was determined by contouring both hydrogen index and well-log
resistivity values of the upper shale member, which is youngest and of
greatest areal extent.
The area of the oil generation window for the Bakken
Formation was divided into five continuous AUs: (1) Elm
Coulee-Billings Nose AU, (2) Central Basin-Poplar Dome AU,
(3) Nesson-Little Knife Structural AU, (4) Eastern Expulsion Threshold AU, and
(5) Northwest Expulsion Threshold AU. A sixth hypothetical conventional AU, a Middle
Sandstone Member AU, was defined external to the area of oil generation.
The USGS assessed undiscovered oil and associated
gas resources in five continuous (unconventional) AUs and one conventional AU for the Bakken Formation
(fig. 2; table 1). For continuous oil resources, the USGS estimated a total mean resource of 3.65 billion barrels of oil, which combines means of 410 million barrels in the Elm Coulee-Billings Nose AU, 485 million barrels in the Central Basin-Poplar Dome AU, 909 million barrels in the Nesson-Little Knife Structural
AU, 973 million barrels in the Eastern Expulsion Threshold AU, and 868 million barrels in the Northwest
Expulsion Threshold AU. A mean resource of 4 million barrels was estimated for the conventional Middle Sandstone Member AU.
The assessment of the Bakken Formation indicates
that most of the undiscovered oil resides within a continuous composite reservoir that is distributed across the entire area of the oil generation window (fig. 2) and includes all members of the Bakken Formation. At the time of this assessment, only a limited number of wells have produced from the Bakken continuous reservoir in the Central Basin-Poplar Dome AU, the Eastern Expulsion Threshold AU, and the Northwest Expulsion Threshold AU. Therefore, there is significant geologic uncertainty in these estimates, which is reflected in the range of estimates for oil (table 1).
Bakken Shale Formation, Williston Basin Province Assessment Team
Richard M. Pollastro (Bakken Formation Task Leader; firstname.lastname@example.org), Troy A. Cook, Laura N. R. Roberts, Christopher J. Schenk, Michael D. Lewan, Lawrence O. Anna, Stephanie B. Gaswirth, Paul G. Lillis, Timothy R. Klett, and Ronald R. Charpentier.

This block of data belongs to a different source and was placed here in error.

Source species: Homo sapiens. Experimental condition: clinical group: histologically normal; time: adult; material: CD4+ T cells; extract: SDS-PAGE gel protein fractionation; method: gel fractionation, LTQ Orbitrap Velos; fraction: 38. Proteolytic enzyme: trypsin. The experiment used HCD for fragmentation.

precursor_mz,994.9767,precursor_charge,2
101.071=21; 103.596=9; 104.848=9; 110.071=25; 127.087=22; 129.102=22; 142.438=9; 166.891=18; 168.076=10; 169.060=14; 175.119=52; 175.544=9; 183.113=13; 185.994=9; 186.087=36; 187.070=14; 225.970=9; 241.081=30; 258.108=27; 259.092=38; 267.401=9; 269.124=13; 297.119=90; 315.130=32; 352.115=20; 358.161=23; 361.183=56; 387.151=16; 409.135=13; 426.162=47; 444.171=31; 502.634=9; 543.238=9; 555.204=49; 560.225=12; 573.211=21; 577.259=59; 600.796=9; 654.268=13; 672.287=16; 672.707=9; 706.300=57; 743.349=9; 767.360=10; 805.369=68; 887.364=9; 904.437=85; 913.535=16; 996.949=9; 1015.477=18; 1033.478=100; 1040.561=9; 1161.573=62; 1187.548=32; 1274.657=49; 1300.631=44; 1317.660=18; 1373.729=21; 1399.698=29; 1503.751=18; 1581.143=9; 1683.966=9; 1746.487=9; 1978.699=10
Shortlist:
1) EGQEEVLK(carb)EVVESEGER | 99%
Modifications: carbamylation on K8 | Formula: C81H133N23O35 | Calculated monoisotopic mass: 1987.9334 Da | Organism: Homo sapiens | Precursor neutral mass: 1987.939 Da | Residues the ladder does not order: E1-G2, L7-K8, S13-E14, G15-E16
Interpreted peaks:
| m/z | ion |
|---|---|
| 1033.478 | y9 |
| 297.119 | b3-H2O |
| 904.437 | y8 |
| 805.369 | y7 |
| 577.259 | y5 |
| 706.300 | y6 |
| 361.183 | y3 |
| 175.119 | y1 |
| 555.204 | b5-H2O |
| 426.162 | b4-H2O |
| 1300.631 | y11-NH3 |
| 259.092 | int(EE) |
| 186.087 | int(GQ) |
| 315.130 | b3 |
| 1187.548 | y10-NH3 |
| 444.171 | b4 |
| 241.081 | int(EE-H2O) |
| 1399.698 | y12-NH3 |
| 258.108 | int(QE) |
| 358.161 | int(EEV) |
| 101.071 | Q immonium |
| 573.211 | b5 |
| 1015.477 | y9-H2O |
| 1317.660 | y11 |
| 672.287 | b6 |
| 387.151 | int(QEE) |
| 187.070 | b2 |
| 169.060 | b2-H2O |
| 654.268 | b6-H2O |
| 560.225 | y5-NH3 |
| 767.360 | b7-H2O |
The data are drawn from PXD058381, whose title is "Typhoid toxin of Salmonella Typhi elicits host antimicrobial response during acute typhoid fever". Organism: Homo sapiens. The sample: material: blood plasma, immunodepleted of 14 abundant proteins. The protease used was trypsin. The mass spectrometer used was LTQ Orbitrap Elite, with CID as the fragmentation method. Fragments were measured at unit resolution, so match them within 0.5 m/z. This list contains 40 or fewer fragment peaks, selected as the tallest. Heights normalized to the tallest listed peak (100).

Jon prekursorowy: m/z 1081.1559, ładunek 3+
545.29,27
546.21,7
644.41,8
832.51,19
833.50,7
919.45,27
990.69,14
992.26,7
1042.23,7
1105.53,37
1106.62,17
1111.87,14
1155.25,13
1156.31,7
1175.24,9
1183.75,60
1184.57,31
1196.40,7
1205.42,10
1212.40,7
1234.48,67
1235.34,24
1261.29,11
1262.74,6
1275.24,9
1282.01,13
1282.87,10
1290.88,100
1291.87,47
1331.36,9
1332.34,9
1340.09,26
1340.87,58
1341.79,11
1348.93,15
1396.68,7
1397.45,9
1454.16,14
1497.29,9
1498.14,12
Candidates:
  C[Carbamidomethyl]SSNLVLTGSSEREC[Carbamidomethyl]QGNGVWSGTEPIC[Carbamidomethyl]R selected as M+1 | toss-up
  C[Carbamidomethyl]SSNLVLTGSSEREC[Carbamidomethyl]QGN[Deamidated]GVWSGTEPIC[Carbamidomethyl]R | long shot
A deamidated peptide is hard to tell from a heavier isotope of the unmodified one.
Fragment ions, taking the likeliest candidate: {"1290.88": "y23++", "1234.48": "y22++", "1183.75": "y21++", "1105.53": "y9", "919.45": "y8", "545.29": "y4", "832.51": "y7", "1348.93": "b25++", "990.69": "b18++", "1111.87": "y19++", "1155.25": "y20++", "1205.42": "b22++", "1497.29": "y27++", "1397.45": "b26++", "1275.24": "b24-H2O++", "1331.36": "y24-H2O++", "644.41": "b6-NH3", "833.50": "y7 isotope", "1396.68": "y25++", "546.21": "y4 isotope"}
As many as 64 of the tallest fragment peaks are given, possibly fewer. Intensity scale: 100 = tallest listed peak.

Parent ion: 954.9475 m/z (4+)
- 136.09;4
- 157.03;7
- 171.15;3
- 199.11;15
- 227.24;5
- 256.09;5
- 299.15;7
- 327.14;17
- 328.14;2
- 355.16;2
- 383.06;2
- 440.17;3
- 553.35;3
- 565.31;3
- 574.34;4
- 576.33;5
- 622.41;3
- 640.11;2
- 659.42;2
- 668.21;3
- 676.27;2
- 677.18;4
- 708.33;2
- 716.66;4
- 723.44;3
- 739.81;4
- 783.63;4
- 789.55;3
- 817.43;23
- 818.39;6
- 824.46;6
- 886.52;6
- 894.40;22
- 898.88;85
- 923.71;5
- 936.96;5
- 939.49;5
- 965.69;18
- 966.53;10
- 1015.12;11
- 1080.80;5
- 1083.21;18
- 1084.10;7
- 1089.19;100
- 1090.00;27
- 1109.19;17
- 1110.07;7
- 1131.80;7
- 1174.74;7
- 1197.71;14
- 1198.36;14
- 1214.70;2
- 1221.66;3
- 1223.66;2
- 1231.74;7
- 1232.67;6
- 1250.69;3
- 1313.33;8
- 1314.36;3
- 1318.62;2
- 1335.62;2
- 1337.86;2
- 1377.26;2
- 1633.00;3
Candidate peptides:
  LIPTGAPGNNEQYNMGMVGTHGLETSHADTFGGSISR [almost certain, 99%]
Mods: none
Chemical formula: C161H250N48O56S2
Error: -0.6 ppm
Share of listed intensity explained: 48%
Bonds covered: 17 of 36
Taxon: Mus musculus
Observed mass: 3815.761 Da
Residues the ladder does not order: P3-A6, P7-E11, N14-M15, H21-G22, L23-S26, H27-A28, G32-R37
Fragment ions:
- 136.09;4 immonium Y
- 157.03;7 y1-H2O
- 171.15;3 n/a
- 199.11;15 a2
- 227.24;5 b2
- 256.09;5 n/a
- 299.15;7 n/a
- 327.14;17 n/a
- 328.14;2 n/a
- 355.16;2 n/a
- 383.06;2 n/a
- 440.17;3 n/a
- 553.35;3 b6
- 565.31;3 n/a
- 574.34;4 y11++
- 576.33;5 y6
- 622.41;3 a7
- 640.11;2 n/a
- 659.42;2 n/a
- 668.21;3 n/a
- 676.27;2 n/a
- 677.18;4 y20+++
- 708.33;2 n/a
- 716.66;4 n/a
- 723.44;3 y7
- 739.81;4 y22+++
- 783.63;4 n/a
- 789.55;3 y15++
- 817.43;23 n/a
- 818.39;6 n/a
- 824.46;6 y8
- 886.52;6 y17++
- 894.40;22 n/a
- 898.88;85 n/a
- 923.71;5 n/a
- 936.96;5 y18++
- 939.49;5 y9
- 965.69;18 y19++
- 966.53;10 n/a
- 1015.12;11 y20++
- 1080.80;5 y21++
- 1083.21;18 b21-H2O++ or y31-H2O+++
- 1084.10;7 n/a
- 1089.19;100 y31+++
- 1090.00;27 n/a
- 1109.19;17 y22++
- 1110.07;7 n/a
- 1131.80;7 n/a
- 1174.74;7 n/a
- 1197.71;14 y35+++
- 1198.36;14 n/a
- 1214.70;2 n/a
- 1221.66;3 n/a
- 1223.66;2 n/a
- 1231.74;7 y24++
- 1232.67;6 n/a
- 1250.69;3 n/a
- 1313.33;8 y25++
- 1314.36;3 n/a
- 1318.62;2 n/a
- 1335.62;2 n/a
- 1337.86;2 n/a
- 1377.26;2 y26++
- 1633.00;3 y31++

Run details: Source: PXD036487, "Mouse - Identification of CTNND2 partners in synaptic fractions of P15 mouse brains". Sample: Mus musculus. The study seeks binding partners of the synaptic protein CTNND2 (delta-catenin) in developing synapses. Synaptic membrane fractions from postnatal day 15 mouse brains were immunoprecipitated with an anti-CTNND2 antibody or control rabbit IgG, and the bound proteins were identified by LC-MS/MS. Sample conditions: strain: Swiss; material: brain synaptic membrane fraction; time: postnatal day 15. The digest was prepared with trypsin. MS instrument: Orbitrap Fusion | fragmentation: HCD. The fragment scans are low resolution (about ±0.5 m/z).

For Further Information
Supporting geologic studies of the total petroleum system and assessment units and the methodology used in the Bakken Formation, Williston Basin Province assessment are in progress. Assessment results are available at the USGS Central Energy Team website.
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|Oil production from rocks of the Bakken Formation in North Dakota has been rising rapidly for the past three years. Data from: North Dakota Geological Survey.
|Figure 1. Map showing Williston Basin Province boundary (in red), Bakken-Lodgepole Total Petroleum System (TPS) (in blue), and major structural features in Montana, North Dakota, and South Dakota. Map by USGS.
|Figure 2. Map showing boundary of Bakken-Lodgepole Total Petroleum System (TPS) (in blue),
five continuous assessment units (AU) (in green), and one conventional AU (in orange) defined for the
assessment of undiscovered oil resources in the Upper Devonian–Lower Mississippian Bakken
Formation in the U.S. portion of the TPS. The outermost green line defines the area of oil
generation for the upper shale member of the formation. Map by USGS.
|Table 1. Bakken Formation, Williston Basin Province assessment results.
[MMBO, million barrels of oil. BCFG, billion cubic feet of gas. MMBNGL, million barrels of natural gas liquids. Results shown are fully risked estimates.
F95 represents a 95 percent chance of at least the amount tabulated; other fractiles are defined similarly. TPS, total petroleum system; AU, assessment unit]. (click to enlarge)